Ms Messina pointed out that some airports in other countries were testing passengers for the virus on arrival and exempting them from quarantine if they tested negative.
Rajeev Shaunak, head of travel and tourism at MHA Macintyre Hudson, said: “Full details are expected this week, but it’s believed the quarantine for passengers in the UK will become effective at the end of May, usually the start of the busiest period for the UK travel industry.
“The prime minister also said nothing to suggest current [Foreign Office] advice against all but essential travel throughout the world was likely to change any time soon. The message ‘Stay home’ has now become ‘Don’t leave the country’.”
Mr Shaunak described the policy as “a disaster”, adding that it could cost package holiday operators between £4.5bn and £5bn worth of business for this year.
Airline and airport bosses spoke to the aviation minister on Sunday about the new measures.
However, they told the BBC that they were still in the dark over basic details such as when they would come into force, when they would end and whether they would be continuously reviewed.
Airlines are calling for additional government support after the prime minister confirmed a quarantine period will come into force.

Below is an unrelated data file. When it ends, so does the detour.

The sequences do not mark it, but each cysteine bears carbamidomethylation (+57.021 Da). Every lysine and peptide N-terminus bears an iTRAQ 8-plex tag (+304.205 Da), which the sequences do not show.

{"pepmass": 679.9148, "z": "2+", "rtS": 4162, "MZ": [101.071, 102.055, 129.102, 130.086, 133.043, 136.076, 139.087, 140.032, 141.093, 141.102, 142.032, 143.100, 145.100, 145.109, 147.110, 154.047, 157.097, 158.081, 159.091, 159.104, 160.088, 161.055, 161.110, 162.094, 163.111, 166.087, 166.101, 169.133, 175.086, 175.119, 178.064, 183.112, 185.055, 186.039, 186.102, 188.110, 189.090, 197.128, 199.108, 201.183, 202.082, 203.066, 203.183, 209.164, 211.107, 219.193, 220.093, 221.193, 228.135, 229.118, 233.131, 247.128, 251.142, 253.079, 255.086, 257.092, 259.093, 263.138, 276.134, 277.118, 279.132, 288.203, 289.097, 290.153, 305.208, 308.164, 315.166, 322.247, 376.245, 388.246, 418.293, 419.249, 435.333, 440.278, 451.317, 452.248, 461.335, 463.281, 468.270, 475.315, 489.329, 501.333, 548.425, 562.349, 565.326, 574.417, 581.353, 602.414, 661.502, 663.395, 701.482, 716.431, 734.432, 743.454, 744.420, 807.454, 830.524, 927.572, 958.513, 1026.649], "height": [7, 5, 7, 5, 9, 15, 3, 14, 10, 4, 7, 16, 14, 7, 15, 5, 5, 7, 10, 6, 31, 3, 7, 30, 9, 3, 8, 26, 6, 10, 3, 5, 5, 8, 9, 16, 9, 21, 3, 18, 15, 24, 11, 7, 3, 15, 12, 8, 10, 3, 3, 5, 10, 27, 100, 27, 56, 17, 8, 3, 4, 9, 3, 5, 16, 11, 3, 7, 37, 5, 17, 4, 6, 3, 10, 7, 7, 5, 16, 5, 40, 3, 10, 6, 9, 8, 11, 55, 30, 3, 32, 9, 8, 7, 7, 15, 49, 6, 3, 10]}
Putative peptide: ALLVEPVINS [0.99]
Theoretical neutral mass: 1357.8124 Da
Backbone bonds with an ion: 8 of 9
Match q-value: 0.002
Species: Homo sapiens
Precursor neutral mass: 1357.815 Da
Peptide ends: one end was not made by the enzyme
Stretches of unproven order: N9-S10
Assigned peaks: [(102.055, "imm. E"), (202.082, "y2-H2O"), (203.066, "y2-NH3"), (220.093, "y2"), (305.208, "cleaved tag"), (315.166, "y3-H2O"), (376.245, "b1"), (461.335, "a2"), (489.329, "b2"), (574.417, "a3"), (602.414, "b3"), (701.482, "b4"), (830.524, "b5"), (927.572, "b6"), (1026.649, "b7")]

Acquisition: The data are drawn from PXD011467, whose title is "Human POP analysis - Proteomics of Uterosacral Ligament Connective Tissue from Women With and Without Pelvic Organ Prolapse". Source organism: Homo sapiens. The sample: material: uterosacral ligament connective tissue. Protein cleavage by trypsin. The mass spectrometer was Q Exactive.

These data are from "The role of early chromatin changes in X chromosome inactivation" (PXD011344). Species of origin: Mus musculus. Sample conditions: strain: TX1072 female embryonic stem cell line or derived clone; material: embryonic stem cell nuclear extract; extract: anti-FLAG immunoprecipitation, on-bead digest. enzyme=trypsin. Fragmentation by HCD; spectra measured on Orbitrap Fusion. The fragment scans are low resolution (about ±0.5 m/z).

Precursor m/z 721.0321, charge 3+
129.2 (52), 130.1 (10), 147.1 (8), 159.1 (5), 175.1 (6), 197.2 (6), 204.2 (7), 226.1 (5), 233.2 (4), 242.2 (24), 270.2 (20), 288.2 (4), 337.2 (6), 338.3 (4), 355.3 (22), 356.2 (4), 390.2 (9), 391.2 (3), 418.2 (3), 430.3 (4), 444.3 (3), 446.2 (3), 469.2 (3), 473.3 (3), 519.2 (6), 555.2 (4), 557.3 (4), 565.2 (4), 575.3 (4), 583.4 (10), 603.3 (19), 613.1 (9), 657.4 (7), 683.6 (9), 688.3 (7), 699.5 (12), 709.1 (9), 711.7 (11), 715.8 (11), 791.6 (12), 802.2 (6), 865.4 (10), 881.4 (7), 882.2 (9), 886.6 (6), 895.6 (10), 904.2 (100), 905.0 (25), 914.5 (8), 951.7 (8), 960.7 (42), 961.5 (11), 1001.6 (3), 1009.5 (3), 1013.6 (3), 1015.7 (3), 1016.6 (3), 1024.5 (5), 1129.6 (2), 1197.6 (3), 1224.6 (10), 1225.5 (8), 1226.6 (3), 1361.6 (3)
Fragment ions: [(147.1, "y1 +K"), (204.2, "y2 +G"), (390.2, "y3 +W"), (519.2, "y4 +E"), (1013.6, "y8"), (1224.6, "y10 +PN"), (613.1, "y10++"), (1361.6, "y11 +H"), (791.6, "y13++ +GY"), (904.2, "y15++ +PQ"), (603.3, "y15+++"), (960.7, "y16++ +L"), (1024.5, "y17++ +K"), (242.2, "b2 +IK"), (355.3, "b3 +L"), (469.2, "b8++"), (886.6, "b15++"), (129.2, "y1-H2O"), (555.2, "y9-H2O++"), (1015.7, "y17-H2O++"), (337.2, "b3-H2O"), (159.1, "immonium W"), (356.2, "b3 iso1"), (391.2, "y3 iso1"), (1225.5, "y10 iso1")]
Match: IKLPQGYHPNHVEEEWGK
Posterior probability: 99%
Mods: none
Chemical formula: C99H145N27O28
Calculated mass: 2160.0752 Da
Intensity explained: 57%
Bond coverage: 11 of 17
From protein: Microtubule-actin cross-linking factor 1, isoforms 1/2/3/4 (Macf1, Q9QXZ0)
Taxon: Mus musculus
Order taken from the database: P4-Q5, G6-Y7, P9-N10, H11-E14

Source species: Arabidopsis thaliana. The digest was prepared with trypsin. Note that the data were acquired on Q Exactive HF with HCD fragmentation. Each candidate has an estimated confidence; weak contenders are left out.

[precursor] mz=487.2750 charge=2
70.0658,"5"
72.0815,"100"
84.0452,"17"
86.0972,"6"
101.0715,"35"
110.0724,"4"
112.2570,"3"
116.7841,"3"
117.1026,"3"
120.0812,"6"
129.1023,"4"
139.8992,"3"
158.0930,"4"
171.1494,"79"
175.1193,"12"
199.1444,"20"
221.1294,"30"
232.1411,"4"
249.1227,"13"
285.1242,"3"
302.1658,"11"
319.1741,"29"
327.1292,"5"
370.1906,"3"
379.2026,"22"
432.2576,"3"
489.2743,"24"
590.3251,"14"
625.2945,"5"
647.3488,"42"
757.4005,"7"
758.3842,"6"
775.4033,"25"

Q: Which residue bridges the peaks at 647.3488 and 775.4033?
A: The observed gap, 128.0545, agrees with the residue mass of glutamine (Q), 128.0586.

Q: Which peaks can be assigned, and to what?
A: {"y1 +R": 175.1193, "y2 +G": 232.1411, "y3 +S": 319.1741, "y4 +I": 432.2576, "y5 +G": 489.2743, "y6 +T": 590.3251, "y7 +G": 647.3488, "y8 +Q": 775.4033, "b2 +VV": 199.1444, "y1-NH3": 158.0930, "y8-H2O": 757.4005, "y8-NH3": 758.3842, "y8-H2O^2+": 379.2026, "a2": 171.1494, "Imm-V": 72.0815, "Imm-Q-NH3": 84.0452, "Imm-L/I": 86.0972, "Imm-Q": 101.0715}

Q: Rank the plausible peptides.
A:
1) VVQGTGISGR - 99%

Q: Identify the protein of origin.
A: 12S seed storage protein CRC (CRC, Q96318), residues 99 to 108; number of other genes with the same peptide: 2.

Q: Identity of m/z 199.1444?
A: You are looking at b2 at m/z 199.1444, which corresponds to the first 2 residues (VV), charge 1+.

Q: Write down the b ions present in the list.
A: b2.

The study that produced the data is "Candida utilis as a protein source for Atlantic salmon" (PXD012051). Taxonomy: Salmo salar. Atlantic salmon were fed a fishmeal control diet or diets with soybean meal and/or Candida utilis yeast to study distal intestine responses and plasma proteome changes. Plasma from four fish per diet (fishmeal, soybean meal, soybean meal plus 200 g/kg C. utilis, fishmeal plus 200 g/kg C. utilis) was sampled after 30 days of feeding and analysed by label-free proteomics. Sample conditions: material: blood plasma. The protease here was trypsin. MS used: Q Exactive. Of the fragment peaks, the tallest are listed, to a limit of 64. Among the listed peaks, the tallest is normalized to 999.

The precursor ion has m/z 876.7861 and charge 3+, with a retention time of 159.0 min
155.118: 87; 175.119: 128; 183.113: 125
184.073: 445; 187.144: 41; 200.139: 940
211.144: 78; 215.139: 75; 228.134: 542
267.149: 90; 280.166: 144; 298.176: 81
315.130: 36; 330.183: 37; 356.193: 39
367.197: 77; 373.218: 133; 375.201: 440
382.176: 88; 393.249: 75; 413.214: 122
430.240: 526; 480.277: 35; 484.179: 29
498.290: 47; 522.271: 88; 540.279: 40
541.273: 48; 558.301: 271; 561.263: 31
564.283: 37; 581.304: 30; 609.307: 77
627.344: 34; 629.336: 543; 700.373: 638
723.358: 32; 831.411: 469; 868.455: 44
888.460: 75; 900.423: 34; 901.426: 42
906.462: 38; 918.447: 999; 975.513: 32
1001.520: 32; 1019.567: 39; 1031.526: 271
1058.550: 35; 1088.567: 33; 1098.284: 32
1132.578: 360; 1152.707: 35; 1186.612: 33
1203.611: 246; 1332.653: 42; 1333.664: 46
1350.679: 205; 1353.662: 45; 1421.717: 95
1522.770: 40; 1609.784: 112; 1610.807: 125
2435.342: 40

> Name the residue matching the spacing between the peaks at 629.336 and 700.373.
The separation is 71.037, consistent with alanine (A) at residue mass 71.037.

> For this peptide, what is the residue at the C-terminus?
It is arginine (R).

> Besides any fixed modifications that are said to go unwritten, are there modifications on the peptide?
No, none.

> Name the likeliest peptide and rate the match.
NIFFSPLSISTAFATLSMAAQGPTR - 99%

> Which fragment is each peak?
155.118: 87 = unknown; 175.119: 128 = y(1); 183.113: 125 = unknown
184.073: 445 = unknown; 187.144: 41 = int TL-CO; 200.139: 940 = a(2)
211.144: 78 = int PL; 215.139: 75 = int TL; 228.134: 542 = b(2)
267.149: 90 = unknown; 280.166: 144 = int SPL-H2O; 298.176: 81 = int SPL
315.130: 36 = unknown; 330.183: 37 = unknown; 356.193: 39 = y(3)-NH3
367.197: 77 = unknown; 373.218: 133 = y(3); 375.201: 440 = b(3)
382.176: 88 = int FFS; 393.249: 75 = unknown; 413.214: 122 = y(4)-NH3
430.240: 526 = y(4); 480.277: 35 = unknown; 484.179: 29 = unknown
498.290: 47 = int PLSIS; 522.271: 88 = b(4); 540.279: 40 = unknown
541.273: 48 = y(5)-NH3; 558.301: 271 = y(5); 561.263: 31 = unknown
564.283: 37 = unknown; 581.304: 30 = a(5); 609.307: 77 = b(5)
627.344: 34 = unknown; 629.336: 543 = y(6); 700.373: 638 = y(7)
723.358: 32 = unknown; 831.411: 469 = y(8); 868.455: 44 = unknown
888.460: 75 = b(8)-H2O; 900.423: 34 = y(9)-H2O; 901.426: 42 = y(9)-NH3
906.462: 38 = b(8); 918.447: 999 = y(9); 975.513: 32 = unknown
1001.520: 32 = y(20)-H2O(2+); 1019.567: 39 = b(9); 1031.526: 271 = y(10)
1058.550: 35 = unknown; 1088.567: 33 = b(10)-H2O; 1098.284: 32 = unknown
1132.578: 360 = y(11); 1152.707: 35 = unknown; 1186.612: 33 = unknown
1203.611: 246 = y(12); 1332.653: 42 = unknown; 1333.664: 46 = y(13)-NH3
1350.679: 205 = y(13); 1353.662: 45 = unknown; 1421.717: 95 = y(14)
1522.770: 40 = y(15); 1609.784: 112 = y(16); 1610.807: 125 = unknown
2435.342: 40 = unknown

Airlines UK chief executive Tim Alderslade said: “We all, including government, need to adapt to the new normal, but closing off air travel in this way is not the way to achieve this.”
The government faces a two-pronged attack over its travel quarantine, even though the detail on the policy is still sparse.
The pandemic is already causing acute damage to the UK’s aviation sector, and airline and airport bosses believe the quarantine will make things a whole lot worse.
They did not receive the reassurances they wanted during a call with the aviation minister earlier on Sunday.
Opposition MPs are also wading in with the question: “If now, why not before?”
It’s estimated that about 100,000 people have arrived in the UK since 23 March, when the lockdown was brought in.
Many people coming home in recent weeks have been left confused over whether they were supposed to self-isolate.
Government advice that people arriving from China and Italy who didn’t have symptoms should stay at home for two weeks was withdrawn on 13 March.
Heathrow airport said it supported the government’s aim of avoiding a second wave of infection, even though a 14-day quarantine plan amounted to a temporary closure of borders.
However, the airport’s chief executive, John Holland-Kaye, said the government “urgently” needed to lay out a roadmap for how it would reopen borders once the disease had been beaten.
Air travel has ground to a halt because of the global coronavirus pandemic, prompting steep job cuts by the industry.
Ryanair has said it plans to axe 3,000 workers and has asked remaining staff to take a pay cut.
BA has said it will cut 12,000 of its workforce and has warned that it might not reopen at Gatwick Airport once the pandemic passes.